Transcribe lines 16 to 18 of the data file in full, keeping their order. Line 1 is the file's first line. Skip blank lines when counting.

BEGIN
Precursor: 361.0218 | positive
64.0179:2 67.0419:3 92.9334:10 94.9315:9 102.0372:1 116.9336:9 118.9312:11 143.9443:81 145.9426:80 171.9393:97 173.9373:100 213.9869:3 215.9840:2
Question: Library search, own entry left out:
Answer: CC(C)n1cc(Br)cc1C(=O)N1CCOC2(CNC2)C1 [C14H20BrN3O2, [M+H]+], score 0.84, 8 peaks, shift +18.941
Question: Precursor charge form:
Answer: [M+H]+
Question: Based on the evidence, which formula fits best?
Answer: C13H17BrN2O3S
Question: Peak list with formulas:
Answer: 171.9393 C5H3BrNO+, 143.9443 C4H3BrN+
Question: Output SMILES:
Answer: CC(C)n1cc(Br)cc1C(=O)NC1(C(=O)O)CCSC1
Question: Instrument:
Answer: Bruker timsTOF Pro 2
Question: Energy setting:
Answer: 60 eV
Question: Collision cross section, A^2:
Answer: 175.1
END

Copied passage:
Answer: 60 eV
Question: Collision cross section, A^2:
Answer: 175.1